The U.N. Security Council is considering the future of the U.N. peacekeeping mission on the Ethiopia and Eritrea border, which has effectively been suspended because of a lack of cooperation from Eritrea. From United Nations headquarters in New York, VOA's Margaret Besheer has more.

The U.N. chief for peacekeeping operations, Jean-Marie Guéhenno says the U.N. mission in Ethiopia and Eritrea - known as UNMEE - is at a "turning point." " (The Security) Council is very much aware that there are very difficult decisions to be made. It's very important to uphold the authority of the Security Council, of the peacekeepers, which has been challenged."

In December, Eritrea cut off fuel supplies to the mission. After reserves ran out last month, UNMEE effectively shut down, because it was impossible for the peacekeepers to carry out their monitoring of the border. Most of the nearly 1,700 peacekeepers have returned to their home countries until a decision on the force's future is made.

South African Ambassador Dumisani Kumalo, who heads the Security Council this month, said that the council agrees with U.N. Secretary-General Ban Ki-moon, who has called the way the peacekeepers have been treated "unacceptable." "The Security Council cannot but protect those peacekeepers, because it is not just for peacekeepers in Eritrea, it is for the peacekeeping throughout the world where blue helmets exist," he said.

U.S. Ambassador Alejandro Wolff said Eritrea is only hurting itself by challenging the authority of the Security Council. "It is always important to remember when peacekeepers are sent into the field it is with a view to helping the parties, and anyone who believes we are there because we want to be there and not because the parties need us there is wrong, and I think in the long term Eritrea will pay a very big price for this misjudgment," he said.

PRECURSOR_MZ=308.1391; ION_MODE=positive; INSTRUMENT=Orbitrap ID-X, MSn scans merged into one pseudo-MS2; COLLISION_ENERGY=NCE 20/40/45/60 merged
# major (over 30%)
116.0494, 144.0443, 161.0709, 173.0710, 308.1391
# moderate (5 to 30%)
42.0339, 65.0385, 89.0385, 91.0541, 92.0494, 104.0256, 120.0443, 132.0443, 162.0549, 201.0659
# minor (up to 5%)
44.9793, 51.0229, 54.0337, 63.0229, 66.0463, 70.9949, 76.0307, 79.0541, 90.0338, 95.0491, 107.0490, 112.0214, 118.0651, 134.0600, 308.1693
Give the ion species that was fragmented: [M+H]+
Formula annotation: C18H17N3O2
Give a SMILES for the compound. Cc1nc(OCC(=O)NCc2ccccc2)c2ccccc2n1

The Security Council expects to have another meeting on this subject as early as next week.

Asked if there is a risk of a return to war along the Ethiopian-Eritrean border if the U.N. peacekeepers do not return, Kumalo said the council is aware that there is always the possibility of conflict between these two parties, and it is their responsibility to find a way to live together in peace.

Ethiopia and Eritrea fought a two-year border war starting in 1998 that claimed 70,000 lives. The dispute over the 1,000 kilometer long border remains unresolved despite a peace accord reached in 2000.